While many competitors are shuttering stores, Nordstrom (JWN -3.74%) recently opened a seven-floor flagship location in New York City. The store features an array of designer clothing and several eateries plus a collection of specialty enterprises and services.

This is the heart of what Nordstrom does -- creating a lifestyle experience that anticipates and delivers on customers' needs. This is why the company is tops in customer service surveys and why it's still generating revenue in the newly complex retail environment. But can it actually increase the company's bottom line?

Racks of clothes at Nordstrom shop

Image source: Nordstrom.

New experiences

Nordstrom was chock-full of new ideas in 2019. These were some of the highlights:

  • Nordstrom Local, with locations in New York and Los Angeles. These boutiques feature a host of services for customers, including free order pickup and returns, styling services, alterations, and gift wrapping.
  • See You Tomorrow, a resale program.
  • Exclusive partnerships to carry designer merchandise such as Glossier and SKIMS.

The New York flagship itself, although years in the making, was a bold move in the suffering retail climate. 

All of these concepts work together with the retailer's strong omni-channel presence that features 116 full stores, 248 Nordstrom Rack off-price stores, and a successful digital program.

Another new development is the closing out of Trunk Club for redistribution in regular Nordstrom stores. Nordstrom spent $350 million on the purchase of Trunk Club's six stores and wrote off $200 million of that in 2016. 

Why these initiatives matter

Launching new programs costs money, but Nordstrom sees great potential for profitability. CEO Erik Nordstrom said:

Customers who use alterations or styling services spend three to five times more on average. Customers also appreciate the convenience of order pickup, doubling their spend over time. This service leverages inventory in the market, making it our most profitable transaction. In the fourth quarter, order pickup sales grew more than 100% and contributed to more than half of Full-Price digital growth. In the five markets where we rolled out our market strategy, order pickup sales grew 160%.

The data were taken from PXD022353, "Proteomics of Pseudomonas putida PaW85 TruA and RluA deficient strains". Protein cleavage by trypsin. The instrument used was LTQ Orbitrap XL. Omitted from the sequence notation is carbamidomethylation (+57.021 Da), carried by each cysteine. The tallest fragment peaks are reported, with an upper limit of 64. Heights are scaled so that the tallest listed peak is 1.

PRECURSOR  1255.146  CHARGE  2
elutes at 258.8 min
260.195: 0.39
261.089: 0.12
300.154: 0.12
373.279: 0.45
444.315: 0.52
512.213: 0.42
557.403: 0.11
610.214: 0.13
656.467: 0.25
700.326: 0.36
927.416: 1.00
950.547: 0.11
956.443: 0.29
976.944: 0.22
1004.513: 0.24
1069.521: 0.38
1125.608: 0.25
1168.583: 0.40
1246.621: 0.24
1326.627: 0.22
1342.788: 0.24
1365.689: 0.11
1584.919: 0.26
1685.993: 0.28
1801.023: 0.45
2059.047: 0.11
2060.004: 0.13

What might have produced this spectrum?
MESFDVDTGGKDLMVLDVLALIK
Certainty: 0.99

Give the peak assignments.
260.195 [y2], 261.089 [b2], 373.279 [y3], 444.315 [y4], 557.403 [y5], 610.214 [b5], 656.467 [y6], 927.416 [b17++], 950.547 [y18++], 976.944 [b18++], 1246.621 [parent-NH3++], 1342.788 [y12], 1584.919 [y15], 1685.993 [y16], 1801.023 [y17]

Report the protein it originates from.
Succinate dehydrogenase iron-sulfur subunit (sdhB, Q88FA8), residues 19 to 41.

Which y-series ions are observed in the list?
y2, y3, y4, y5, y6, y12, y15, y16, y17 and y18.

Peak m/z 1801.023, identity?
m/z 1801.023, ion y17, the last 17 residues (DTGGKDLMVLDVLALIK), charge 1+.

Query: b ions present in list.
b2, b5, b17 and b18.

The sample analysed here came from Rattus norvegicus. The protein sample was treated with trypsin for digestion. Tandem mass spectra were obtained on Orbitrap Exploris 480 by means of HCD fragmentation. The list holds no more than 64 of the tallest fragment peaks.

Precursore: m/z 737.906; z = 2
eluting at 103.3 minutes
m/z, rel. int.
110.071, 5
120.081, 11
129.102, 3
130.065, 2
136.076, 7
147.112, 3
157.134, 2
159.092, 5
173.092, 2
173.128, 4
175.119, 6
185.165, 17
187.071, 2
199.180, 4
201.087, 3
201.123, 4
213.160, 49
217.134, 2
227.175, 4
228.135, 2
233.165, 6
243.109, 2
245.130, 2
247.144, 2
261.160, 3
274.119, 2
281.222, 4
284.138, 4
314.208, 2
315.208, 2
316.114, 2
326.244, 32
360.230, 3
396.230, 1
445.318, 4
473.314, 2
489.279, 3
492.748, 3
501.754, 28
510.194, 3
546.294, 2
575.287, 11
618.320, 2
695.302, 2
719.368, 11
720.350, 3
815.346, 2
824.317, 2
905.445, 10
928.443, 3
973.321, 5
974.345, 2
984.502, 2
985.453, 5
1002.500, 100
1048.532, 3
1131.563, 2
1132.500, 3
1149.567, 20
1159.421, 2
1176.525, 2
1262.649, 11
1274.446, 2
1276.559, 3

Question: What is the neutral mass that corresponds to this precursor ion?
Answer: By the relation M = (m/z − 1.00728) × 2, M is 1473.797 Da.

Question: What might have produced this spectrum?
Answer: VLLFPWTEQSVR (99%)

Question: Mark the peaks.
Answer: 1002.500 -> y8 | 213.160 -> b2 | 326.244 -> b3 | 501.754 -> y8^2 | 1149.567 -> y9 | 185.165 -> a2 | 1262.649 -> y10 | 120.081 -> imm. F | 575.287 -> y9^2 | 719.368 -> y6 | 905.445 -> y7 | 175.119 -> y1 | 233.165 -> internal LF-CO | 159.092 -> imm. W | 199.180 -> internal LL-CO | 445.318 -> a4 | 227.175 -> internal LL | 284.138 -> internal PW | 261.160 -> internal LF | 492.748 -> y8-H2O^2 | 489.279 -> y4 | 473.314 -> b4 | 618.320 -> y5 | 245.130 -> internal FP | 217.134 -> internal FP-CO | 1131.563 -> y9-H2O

The investments are also paying off in increased customer service scores, which translate into higher sales, but it's struggling the way many retailers are today in figuring out how to stay cost-effective while implementing aggressive marketing schemes to keep the customers coming.

Keeping costs down

One highlight of the fourth-quarter results was a $225 million in savings, topping the $200 million that the company had forecast. However, fourth quarter earnings per share were $1.23, including a $0.15 charge from the Trunk Club integration and $0.04 of debt refinancing. Even with those included, earnings of $1.42 per share fell below the $1.48 per share in earnings from the previous year's period.

Sales continued to rise at a slight 1.3%, with a strong showing from the New York flagship. Sales from full-price stores grew 1% while the off-price segment's sales increased 1.8%, but there was less promotional activity than last year.

New strategy

Erik Nordstrom mentioned five key initiatives to keep up the momentum in 2020. None of them are new, as all expand on services already offered. The first is launching the New York and Los Angeles market strategy into five other markets: Philadelphia, Boston, Seattle, Toronto, and Washington, D.C. The second is opening new Local locations in New York and Los Angeles and offering more services at more Rack locations. Third is a dedicated Canadian e-commerce site, fourth is expanding the West Coast supply chain network, and fifth is the integration of Trunk Club into existing stores.

Nordstrom is still floating while many of its competitors are hanging on to a raft, but the market pullback has almost halved the consumer discretionary company's share price since the beginning of 2020. We can see that its initiatives are working, but it's still unclear whether they'll be enough to pull the company back to smooth sailing over the course of a single year.